The government has failed to carry this burden. In fact, the assertions contained in the government's post-hearing brief contradict its inevitable discovery argument. In *977 that brief, the government states that DEA agent Phillip Rust "would testify that the DEA manual provides that agents should not knock an announce prior to entering a premises in connection with a clandestine lab...." See Govt.'s Brief Regarding Knock and Announce Issue, April 21, 1995, at 5. In addition, the government asserts that DEA agent Robert Hampton, who assisted in the execution of the search warrant, believes that the agents did not have to "knock and announce" because "the search warrants involved a possible clandestine drug lab." See id. at 3. Thus, the government's assertions appear to establish that government agents never "knock and announce" when executing a search warrant for a clandestine drug lab. If such is the case, it seems that, even if the agents who committed the unannounced entry into Leach's mobile home had not done so, other agents would have done exactly the same thing. See Amuny, 767 F.2d at 1129 n. 10 (government failed to carry its burden under the inevitable discovery doctrine when it "offered no theory suggesting how the agents would have discovered the contraband absent the agents' misconduct"). Accordingly, the government has failed to show the evidence seized from Leach's mobile home would have been lawfully obtained but for the "raid team's" noncompliance with the "knock and announce" statute, and hence such evidence is not admissible under the inevitable discovery doctrine.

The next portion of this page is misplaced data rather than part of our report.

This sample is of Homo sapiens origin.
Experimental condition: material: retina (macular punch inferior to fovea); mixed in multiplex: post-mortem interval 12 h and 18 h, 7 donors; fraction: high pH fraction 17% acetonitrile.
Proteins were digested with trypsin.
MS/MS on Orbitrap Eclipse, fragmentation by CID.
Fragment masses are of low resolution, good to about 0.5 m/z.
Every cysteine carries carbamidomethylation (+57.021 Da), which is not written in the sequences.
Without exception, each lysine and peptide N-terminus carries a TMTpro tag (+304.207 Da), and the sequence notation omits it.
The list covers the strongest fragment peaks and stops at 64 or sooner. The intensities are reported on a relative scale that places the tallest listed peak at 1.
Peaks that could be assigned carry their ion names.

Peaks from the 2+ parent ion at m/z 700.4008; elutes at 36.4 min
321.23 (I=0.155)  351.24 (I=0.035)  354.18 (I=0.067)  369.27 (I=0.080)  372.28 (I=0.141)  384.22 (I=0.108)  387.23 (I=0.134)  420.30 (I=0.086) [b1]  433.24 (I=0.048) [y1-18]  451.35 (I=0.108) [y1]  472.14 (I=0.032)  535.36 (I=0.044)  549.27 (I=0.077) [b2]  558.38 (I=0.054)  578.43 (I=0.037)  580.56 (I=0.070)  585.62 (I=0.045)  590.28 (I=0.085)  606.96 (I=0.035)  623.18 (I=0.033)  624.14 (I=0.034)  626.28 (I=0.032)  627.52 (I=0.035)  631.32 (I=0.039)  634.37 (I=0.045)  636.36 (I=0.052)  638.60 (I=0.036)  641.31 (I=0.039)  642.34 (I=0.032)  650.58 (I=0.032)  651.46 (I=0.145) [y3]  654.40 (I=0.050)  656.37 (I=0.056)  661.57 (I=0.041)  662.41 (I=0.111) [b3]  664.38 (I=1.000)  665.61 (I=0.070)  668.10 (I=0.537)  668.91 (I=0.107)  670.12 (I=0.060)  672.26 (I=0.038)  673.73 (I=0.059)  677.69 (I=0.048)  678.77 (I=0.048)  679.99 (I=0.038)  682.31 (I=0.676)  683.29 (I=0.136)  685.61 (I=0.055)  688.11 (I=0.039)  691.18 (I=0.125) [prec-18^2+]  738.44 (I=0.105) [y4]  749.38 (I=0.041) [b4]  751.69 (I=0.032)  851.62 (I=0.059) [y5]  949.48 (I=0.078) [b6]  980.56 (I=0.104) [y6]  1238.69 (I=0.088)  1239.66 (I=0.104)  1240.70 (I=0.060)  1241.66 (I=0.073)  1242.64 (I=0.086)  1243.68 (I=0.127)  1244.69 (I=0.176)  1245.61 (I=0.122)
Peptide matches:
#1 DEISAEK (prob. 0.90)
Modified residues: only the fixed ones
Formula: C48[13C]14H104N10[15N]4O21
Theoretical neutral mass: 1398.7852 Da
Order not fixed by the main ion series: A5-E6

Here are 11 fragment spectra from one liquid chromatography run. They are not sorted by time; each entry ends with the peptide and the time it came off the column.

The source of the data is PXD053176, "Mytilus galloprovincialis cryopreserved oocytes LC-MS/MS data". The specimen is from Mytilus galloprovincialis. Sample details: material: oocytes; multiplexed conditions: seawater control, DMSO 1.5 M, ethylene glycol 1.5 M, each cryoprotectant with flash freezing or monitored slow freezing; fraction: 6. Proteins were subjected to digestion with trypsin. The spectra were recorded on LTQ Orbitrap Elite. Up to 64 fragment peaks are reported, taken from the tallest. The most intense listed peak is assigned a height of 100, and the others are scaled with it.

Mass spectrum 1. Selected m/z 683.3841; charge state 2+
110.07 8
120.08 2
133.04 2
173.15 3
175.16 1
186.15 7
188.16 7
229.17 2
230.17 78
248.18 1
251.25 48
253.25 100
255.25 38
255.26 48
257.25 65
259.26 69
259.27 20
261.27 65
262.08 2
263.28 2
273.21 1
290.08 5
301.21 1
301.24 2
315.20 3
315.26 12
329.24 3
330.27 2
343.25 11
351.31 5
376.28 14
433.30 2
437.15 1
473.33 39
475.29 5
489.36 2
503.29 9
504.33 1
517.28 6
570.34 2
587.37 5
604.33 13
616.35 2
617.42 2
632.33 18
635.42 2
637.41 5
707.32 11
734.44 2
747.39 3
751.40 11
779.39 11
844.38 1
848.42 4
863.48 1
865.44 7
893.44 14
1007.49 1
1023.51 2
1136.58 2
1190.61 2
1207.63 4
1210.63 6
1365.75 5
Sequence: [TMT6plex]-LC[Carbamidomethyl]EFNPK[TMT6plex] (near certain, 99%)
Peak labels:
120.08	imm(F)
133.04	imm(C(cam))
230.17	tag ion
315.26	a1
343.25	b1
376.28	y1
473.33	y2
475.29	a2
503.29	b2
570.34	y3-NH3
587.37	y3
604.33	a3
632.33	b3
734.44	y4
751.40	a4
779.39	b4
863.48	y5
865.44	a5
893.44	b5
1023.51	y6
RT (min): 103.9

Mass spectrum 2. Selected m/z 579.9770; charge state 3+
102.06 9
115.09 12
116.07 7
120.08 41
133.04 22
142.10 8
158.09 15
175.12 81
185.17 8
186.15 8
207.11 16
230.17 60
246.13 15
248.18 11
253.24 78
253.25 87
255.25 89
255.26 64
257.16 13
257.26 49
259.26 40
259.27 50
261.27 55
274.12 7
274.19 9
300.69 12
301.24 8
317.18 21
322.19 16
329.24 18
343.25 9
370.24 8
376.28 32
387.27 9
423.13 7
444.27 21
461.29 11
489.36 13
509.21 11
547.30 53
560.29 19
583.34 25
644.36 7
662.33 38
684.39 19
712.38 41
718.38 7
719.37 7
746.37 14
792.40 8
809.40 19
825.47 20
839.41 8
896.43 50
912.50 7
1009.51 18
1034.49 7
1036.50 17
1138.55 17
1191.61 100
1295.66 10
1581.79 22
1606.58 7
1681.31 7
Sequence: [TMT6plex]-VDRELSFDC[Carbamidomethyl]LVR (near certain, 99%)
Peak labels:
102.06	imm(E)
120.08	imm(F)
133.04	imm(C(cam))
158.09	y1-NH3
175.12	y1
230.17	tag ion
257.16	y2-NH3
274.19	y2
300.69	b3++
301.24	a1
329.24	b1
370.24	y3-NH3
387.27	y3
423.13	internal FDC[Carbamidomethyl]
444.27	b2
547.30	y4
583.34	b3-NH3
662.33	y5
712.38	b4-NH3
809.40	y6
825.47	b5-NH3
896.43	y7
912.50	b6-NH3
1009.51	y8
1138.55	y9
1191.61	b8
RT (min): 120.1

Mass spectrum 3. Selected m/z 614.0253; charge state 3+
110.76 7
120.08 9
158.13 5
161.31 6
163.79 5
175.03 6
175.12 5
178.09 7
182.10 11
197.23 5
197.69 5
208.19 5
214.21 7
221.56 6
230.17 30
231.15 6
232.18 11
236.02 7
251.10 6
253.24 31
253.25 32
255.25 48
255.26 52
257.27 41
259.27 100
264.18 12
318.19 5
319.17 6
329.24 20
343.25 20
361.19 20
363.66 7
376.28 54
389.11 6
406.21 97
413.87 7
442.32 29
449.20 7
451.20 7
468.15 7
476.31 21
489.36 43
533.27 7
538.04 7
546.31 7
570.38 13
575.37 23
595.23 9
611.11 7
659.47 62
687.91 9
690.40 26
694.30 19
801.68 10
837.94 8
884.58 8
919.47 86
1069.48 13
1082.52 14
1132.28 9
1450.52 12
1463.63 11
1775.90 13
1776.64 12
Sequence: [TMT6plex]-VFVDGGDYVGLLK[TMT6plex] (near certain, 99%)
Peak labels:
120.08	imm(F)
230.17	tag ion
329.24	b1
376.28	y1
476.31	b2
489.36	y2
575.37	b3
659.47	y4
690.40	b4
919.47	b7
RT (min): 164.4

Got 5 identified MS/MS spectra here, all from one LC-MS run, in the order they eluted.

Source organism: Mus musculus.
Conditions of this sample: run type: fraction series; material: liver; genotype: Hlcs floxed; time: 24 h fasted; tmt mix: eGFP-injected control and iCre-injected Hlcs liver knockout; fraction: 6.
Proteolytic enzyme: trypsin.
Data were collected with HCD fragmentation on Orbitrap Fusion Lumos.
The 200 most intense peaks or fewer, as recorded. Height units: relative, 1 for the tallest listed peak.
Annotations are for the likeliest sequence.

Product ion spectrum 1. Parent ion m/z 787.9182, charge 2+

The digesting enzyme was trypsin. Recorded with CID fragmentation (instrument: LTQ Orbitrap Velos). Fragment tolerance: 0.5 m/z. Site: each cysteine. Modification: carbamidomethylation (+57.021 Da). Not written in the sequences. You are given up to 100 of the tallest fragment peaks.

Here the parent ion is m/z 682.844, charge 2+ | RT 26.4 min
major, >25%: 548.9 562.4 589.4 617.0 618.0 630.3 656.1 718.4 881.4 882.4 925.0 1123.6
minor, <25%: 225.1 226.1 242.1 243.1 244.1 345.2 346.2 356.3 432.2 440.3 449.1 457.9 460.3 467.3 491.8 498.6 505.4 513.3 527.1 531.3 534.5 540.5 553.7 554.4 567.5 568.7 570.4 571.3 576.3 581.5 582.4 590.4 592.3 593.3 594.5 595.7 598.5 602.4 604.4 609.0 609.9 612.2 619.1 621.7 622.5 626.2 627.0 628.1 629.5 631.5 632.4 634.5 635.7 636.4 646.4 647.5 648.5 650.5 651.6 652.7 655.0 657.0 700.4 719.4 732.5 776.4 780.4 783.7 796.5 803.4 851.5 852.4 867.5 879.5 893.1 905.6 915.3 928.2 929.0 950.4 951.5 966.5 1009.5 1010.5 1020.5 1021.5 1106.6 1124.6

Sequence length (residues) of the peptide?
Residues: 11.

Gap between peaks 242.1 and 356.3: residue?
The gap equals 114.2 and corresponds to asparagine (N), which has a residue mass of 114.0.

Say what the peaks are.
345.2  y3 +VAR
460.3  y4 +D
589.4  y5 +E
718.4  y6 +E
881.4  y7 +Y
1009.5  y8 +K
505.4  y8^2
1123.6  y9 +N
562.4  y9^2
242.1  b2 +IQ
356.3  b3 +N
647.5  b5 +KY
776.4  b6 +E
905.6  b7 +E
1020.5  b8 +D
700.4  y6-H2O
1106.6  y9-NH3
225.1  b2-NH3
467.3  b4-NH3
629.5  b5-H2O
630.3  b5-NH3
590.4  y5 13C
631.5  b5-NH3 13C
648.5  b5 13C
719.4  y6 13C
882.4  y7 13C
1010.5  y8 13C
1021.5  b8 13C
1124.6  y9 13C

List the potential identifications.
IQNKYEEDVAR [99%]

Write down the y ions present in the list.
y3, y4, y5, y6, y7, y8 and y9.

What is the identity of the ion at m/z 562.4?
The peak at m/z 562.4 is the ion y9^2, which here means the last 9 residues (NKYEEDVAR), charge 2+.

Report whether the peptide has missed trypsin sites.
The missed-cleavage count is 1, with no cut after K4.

Moreover, it must be noted that application of the inevitable discovery doctrine to evidence seized after a clear violation of the "knock and announce" statute would completely viscerate the fundamental privacy and safety interests the statute seeks to secure. If the exception were to apply, officers could obviate their obligation to provide notice of their authority and purpose prior to entering a person's household whenever they had a valid warrant authorizing the search of the home. In those situations, officers would know their misconduct would have no unfavorable consequences, and simply stated, the exception would swallow the rule. Thus, section 3109, in effect, would be an empty vessel, as violations of the statute would not result in any sanction. See Marts, 986 F.2d at 1220. Such a result is untenable, especially in light of the "knock and announce" rule's perdurance.

 
c. Attenuation